We’re in Ft. Lauderdale, spending some quiet time together at a small, secluded resort before taking our cruise to the Caribbean.
When Clyde was a child, his grandmother — Mama Erin — kept a winter home in Lake Worth. Clyde has vivid memories of it: the one big central room; the bedrooms that bordered one side of that room; the tiny kitchen, so small that the fridge and oven couldn’t be open at the same time; the bizarre detached garage, complete with a toilet that, inexplicably, placed right out in the open, with no privacy walls at all.
Clyde remembers playing in the mango tree out back, climbing up and swinging from the branches. He remembers the white apartment building next door and the hotel across the street. He remembers sleeping on the couch in the big room, while his family slept in those little bedrooms off to one side. He remembers driving for pie at Lucille and Otley’s, where the lemon meringue pie was teased as high as a woman’s beehive hairdo.
So, with these memories swirling around us, we jumped in the car and drove north to Lake Worth. We didn’t expect much — from space, via Google, we could see that Erin’s house was very likely now a vacant lot — but we wanted to see what we could see.
After some initial confusion — all the old landmarks were there, but things looked very different, thirty years later — we found the place (but not without a call to Clyde’s dad, to check the address).
And — there it was. The house is gone. In its place is a well-tended lot, green and trimmed, surrounded by lantana and the occasional youthful evergreen. We parked alongside it, and I snapped a photo or two.
The white apartment building is still there, and from it, an angry-looking fellow appeared. He was about our age, brown-faced, expensively-dressed, stout — the sort of fellow who keeps Rottweilers as pets. “Can I help you?”
“This was his house,” I say, smiling. “His grandmother’s house was here, on this lot. He spent summers here, climbing a mango tree out back.”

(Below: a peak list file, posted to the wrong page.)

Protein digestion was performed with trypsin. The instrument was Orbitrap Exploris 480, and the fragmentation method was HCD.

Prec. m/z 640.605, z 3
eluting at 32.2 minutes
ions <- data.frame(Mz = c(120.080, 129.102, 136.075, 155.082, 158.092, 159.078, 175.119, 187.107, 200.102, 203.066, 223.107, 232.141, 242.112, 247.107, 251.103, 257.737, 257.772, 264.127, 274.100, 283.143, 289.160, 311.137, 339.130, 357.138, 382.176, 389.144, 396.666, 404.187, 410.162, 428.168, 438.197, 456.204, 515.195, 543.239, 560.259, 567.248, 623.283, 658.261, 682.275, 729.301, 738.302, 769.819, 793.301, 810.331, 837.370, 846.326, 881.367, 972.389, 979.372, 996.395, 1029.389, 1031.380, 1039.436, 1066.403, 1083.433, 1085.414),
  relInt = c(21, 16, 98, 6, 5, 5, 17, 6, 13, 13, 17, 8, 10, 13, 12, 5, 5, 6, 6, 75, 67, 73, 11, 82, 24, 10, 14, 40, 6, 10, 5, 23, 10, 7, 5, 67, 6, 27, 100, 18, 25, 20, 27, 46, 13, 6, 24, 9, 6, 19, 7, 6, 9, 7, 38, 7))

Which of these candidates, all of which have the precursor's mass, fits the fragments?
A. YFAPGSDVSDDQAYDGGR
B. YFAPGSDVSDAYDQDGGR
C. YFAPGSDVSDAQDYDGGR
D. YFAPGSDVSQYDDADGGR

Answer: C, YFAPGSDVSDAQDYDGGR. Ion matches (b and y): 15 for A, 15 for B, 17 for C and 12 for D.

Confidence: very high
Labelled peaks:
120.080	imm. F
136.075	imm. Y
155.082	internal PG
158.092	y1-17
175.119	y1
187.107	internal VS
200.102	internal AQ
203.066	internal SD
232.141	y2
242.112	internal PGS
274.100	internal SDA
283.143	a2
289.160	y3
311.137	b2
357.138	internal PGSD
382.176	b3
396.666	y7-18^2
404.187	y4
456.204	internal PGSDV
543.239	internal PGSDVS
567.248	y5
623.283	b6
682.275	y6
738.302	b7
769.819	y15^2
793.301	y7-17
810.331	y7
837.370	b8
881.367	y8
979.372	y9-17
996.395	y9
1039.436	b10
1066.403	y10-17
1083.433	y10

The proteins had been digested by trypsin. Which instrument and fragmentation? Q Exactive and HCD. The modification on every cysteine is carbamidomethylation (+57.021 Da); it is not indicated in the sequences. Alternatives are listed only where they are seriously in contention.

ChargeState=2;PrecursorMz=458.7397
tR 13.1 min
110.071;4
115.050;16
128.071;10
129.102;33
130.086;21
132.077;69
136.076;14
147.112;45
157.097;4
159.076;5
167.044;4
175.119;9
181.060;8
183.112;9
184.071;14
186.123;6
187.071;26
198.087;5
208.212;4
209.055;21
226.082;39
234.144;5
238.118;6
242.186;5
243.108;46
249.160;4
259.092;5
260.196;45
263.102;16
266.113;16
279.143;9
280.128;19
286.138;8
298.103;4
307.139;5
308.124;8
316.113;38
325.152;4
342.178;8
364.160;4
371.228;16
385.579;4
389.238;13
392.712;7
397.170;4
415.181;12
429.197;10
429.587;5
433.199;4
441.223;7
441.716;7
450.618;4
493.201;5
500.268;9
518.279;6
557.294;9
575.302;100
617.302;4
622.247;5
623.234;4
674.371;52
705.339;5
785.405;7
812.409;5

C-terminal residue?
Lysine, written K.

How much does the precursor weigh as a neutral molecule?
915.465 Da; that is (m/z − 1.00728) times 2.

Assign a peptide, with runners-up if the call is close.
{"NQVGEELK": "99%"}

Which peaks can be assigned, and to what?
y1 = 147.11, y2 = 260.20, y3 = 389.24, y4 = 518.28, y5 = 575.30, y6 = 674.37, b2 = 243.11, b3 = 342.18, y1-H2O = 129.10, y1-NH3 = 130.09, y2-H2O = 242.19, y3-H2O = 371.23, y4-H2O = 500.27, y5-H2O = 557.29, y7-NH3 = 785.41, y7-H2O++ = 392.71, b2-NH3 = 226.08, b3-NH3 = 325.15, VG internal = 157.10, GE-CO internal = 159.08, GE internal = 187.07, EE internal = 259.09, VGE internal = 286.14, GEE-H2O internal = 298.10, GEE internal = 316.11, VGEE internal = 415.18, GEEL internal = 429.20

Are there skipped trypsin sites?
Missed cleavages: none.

The man is transformed in an instant. He beams at us, calling us over. We shake hands. His name is Warren; he’s an architect. He bought the apartment building five years ago, “when everyone thought I was crazy for buying property in a place this run down.” Back in the day, he used to watch prostitutes and drug dealers saunter up and down South Federal late into the night.
Now, though, the neighborhood is coming back, thanks, in large measure, to people like Warren. Rather than tear down the apartments, he appreciated how sturdy and modular the old concrete structure was. He combined the four units into one house, took concepts from Finnish design, and created a sleek, white, modern marvel out of the place.
He leads us to the back yard, along a little gravel path. In back, he has a walled oasis: green, cool, shaded. “We’re taking off the roof, next, to open up a place for a deck up top. The ocean’s just right over there. You’ll be able to watch the sun rise over it.”
We chat a bit more — about neighborhoods, about change, about things worth saving — and then we take our leave.
Before driving away, we pause for one last photo: Clyde, standing on the sidewalk, in front of a house no longer there.